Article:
As the net is not easily accessible for most young adults, some go to the cyber cafés only to download nude photographs and videos from adult sites. Sometimes they go through Facebook or other social networking sites to download revealing photographs of girls. Some of them even upload their own photos on these web pages and anyone can download and use them.

Borhanuddin Lascar, owner of such a café confesses that most of his clients are students. He however refuses to accept that most of them use his facilities to search for porn; "Sometimes they come to google for important assignments that they have to prepare for their studies. It's true that some succumb to the allure of pornography; I cannot do anything about it. I have no way to track down whether my clients are doing research or watching porn on an adult site," Lascar says.

In fact, there is no cyber café in the city that monitors the activities of its clients; neither do they track the activities of their children or underage customers. Exposure to porn at an early age can wreak havoc on a child's psyche. A child can grow up being aggressive, he might grow to degrade women and can see them merely as sexual objects. Psychologists believe that watching porn at an early age can give a child twisted ideas about sexuality, harming his sexual life when he grows up.

Eminent lawyer Barrister Mokhsedul Islam considers child porn a big problem and he finds the police request to ban websites ludicrous as he thinks that whenever and wherever the police find any such website it must immediately block it: "What is the point of asking permission?" Barrister Islam asks.

Many young people go to cyber cafés to see x-rated films, as there is no system of monitoring the activities of clients.

He thinks existing laws are not adequate to deal with pornography, let alone help the children who have fallen victim to porn. In Bangladesh the law that directly deals with porn is 149 years old, and there is no wonder that it does not cover the Internet or Multi-media Messages. Section 292 of the Penal Code defines porn as "obscene book, pamphlet, paper, drawing, painting, representation or figure or any other obscene object whatsoever", and hands down prison sentences up to six months to a person who sells, lets to hire, distributes, exhibits or circulates to "any person under the age of twenty years".

Section 292 does not even mention children, and lawyer Barrister Raghib Rauf Chowdhury finds it poorly made to fight the rising menace of child pornography. The Children Act 1974 does not cover child pornography and the act which does: Information and Communications Technology (ICT) Act 2006: does not specifically mention any offence committed by or against the juveniles. "If you talk about pornography in general there is no law that singularly deals with it. Even the Children Act does not carry severe punishment. The ICT Act carries sever punishment with a prison sentence of up to 10 years and a fine of up to Tk 1 crore. But the law is not clear enough to cover the situation that we are dealing with nowadays," Barrister Chowdhury says.

He says that of late he has come across an incident where a girl is threatened by her ex-lover that he is going to publish all her photographs online as their relationship has broken up. "It has become so rampant that new laws need to be enacted," Barrister Chowdhury says.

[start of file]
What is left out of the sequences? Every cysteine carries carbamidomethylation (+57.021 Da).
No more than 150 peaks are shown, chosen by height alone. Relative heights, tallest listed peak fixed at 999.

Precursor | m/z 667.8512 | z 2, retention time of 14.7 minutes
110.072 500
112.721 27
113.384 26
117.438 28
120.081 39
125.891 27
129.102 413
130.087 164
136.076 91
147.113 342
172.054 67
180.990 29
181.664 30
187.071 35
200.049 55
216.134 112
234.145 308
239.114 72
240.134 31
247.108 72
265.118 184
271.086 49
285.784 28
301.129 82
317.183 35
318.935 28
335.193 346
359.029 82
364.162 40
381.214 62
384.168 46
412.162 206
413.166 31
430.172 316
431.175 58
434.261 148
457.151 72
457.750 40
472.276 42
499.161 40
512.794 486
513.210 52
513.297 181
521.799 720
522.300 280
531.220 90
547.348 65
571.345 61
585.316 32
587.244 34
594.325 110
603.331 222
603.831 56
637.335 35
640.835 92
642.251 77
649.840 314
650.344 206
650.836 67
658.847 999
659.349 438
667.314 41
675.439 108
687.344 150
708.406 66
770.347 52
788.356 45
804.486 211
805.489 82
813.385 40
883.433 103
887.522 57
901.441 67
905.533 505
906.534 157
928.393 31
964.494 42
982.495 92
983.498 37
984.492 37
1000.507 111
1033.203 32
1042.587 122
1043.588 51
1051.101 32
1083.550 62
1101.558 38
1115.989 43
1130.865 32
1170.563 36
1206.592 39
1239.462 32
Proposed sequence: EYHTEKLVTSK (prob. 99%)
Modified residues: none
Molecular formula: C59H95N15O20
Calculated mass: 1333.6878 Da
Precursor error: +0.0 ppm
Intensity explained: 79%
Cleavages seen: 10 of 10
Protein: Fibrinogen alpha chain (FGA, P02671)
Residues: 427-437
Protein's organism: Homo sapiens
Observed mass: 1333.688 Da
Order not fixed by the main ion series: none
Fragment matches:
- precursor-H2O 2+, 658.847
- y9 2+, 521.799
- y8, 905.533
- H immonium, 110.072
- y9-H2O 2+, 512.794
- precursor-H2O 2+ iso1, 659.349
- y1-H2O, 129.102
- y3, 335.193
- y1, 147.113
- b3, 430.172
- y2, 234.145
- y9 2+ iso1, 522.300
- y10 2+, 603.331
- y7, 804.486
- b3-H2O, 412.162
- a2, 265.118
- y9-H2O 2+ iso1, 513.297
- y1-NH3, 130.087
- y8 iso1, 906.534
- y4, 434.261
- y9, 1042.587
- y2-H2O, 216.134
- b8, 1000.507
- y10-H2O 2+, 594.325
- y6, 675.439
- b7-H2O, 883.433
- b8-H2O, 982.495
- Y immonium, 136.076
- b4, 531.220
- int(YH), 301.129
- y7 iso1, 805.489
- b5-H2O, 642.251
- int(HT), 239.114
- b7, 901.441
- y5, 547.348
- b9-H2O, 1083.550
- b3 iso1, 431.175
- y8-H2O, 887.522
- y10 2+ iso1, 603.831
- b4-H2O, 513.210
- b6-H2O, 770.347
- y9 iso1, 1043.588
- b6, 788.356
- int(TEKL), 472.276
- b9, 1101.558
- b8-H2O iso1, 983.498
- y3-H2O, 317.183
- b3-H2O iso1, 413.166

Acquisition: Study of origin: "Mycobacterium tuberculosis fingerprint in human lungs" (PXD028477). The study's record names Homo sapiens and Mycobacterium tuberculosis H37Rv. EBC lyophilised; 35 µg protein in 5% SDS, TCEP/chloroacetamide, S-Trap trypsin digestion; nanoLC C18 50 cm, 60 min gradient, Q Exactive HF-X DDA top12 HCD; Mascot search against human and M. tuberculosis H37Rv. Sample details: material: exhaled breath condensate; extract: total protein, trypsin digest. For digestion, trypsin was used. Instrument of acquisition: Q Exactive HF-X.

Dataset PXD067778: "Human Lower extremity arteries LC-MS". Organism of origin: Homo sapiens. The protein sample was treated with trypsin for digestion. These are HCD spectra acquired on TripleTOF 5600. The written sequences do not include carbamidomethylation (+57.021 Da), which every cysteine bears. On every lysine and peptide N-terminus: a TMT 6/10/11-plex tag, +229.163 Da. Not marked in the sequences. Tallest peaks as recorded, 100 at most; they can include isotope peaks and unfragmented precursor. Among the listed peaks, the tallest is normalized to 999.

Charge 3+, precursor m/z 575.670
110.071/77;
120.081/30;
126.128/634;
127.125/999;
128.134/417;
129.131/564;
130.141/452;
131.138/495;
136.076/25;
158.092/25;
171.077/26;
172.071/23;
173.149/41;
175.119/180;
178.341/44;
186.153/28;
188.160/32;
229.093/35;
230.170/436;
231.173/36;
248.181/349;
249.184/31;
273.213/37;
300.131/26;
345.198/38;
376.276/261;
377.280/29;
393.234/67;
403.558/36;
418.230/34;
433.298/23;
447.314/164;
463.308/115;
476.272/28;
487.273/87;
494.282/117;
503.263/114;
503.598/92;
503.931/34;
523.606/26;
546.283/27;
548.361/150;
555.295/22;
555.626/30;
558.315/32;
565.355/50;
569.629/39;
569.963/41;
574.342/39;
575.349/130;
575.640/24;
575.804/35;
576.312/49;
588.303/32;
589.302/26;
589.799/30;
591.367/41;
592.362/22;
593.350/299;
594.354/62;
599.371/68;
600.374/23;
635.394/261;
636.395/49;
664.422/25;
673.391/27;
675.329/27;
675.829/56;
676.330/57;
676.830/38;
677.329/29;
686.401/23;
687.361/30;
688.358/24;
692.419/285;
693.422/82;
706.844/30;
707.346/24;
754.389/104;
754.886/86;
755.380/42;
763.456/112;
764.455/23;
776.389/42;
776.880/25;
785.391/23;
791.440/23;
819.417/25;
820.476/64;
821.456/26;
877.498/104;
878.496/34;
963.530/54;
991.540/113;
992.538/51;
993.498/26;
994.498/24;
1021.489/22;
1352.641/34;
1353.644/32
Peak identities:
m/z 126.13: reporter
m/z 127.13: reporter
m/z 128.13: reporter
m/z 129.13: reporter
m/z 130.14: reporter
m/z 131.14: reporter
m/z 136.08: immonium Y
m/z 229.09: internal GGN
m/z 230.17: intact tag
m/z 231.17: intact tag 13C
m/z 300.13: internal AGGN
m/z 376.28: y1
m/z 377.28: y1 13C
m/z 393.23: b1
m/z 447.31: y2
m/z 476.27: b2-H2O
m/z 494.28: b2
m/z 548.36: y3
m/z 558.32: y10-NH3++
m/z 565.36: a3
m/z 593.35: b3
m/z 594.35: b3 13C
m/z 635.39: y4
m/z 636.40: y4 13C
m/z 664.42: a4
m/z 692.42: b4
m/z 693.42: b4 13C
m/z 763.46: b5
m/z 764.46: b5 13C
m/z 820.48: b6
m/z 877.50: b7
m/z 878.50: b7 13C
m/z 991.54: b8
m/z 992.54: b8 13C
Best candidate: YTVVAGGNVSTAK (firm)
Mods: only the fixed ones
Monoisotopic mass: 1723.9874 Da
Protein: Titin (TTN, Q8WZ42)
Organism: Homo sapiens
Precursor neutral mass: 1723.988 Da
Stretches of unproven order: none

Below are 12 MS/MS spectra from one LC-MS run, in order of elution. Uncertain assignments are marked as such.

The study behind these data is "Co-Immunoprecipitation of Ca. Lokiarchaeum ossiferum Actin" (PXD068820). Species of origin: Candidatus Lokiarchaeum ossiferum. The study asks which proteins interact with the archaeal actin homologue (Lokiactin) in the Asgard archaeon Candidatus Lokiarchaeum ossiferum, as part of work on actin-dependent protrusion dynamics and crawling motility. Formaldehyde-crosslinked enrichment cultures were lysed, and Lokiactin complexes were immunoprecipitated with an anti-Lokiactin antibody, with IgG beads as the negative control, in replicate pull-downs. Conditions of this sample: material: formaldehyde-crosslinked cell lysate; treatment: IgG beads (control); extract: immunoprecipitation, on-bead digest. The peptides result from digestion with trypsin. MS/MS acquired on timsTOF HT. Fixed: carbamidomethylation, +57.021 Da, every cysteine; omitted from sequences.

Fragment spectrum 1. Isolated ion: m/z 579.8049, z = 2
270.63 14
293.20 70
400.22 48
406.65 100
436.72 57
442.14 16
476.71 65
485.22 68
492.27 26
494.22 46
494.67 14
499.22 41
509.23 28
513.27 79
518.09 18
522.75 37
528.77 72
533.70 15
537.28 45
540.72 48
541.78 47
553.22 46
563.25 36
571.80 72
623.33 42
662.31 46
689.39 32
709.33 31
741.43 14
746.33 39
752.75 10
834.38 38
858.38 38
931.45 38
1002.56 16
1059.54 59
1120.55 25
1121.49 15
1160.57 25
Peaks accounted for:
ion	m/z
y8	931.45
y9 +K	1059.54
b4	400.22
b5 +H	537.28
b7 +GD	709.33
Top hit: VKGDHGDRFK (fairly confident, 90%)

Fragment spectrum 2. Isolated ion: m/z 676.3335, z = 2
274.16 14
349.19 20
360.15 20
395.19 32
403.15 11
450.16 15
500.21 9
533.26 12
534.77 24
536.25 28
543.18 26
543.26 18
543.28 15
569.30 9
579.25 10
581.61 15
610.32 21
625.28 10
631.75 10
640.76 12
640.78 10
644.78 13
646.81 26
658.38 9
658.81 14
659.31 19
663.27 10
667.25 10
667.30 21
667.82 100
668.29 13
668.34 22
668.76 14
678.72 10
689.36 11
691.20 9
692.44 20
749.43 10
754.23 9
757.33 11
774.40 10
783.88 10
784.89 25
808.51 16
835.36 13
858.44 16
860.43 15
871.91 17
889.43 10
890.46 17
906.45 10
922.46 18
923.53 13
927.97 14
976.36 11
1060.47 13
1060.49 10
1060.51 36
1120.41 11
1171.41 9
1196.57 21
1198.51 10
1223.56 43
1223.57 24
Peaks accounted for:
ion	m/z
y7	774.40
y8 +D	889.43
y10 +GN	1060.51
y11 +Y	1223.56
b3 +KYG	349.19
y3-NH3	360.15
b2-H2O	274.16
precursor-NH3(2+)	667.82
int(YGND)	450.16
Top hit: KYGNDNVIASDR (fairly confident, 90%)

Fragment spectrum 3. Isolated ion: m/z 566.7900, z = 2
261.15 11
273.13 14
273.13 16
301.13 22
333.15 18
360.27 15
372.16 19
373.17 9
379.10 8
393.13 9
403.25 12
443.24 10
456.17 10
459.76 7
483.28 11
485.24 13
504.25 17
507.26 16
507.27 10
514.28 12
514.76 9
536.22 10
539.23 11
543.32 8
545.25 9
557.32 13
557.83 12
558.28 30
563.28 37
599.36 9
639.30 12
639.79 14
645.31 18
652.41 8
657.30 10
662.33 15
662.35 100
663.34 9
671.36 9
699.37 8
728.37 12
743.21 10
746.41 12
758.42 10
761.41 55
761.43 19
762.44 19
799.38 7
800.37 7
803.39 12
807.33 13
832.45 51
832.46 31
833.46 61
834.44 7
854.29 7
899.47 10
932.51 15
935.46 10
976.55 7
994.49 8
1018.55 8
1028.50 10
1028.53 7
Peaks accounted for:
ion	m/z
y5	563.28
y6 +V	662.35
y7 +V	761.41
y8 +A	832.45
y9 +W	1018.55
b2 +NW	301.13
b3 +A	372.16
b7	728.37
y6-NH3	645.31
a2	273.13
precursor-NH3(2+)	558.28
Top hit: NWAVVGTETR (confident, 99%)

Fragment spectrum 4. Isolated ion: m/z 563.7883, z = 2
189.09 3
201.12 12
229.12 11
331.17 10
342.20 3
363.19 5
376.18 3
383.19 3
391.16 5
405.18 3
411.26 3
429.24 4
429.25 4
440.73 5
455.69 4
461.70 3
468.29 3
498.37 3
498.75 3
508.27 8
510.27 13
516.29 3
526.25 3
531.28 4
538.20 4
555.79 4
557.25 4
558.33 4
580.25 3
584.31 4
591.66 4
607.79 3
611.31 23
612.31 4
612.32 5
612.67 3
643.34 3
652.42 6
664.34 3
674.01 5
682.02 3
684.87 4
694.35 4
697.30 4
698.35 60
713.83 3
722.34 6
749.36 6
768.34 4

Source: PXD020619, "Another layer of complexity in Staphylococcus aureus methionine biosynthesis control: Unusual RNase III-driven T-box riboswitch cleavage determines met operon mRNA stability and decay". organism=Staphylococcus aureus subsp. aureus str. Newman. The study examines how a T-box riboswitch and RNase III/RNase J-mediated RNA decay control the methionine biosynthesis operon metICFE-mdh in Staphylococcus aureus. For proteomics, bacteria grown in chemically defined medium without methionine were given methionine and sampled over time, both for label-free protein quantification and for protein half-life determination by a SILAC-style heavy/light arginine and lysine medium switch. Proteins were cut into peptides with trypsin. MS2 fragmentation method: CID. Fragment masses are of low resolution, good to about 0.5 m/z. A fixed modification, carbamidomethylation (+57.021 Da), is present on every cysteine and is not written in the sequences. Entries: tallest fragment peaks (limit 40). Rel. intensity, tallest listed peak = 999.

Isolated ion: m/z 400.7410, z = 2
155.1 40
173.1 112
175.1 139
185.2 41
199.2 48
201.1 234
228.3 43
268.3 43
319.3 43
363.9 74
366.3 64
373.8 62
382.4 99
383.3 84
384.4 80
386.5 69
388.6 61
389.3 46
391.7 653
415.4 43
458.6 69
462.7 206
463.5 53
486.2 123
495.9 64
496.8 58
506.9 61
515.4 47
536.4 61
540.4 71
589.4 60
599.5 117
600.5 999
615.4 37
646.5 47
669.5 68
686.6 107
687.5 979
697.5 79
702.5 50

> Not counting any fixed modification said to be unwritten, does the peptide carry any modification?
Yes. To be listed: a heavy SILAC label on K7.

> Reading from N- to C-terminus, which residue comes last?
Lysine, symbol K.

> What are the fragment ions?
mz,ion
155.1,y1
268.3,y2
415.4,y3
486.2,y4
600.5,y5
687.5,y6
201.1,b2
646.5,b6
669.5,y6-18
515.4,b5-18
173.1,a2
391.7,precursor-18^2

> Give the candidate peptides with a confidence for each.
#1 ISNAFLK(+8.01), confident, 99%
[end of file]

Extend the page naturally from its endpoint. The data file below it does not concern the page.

According to the 57/1 of ICT Act a person will be considered guilty if he willingly publishes or transmits anything untrue or vulgar on the internet or in any other electronic format or after reading or hearing of which a person becomes inspired to become corrupt or dishonest; or anything that can cause defamation; deterioration of law and order; or can create a situation that may lead to the deterioration of law and order; or can harm the image of a person or state; or hurt the religious sentiments; or can give incite against any individual or organisation.

The law is inadequate to fight child pornography.

Barrister Chowdhury thinks the ICT Act is meant more for the television channels than the pornographers or owners of pornographic sites. Colonel Mizanur Rahman Khan, Additional Director General of the Rapid Action Battalion (Rab), agrees. He says, "If the law were strong, the criminals would have thought twice before starting their dastardly acts. A stringent law that will curb cyber crime with an iron hand is the demand of the time."

Col Khan, a father himself, thinks to give or not to give mobile phone to one's child is one of the toughest challenges that a parent faces nowadays. "When I was a teenager, we used to go to school early in the morning and get back home in the evening after playing in the field. There was no security concern at the time, my parents were sure where we were; they knew that we were safe and sound. But it is not the same now, I always worry when my child goes out of home and because of the cell phone I can communicate with my child," he says.

Yet he thinks, except for the blessings part, mobile phone is also a curse in disguise. "Only a few days ago the Rab has caught some criminals from Farmgate who were uploading porn on mobile phones at 200 taka per cell phones. We act whenever we get a whiff of porn," Col Khan says.

One of the prized feathers in Rab's crown is the arrests of some criminals who, as a gang, were kidnapping and raping young girls and videoed their acts. Acting on a tip off the elite crime-busting unit nabbed all the criminals of the group, which was stationed in Savar. "It is a social crime and whenever we find any crime we act promptly," Col Khan says.

He believes that as it is a social crime, Rab is not enough to handle it. He thinks a social movement is needed to make people aware against child porn. "After we have raised the issue of yaba, the newspapers have taken up the issue and our joint efforts have kept the use of this illegal substance to the bare minimum," he says.

Col Khan also suggests strong vigilance of the law enforcing agencies. On top of it all he puts the outmost emphasis on making children and young adults aware of the tentacles of pornography. "At the end of the day only a social movement can raise awareness against child porn, as law enforcers we can only kill the source, but if the demand is there the many-headed monster of porn can creep up again in a different form," he says.


opyright (R) thedailystar.net 2009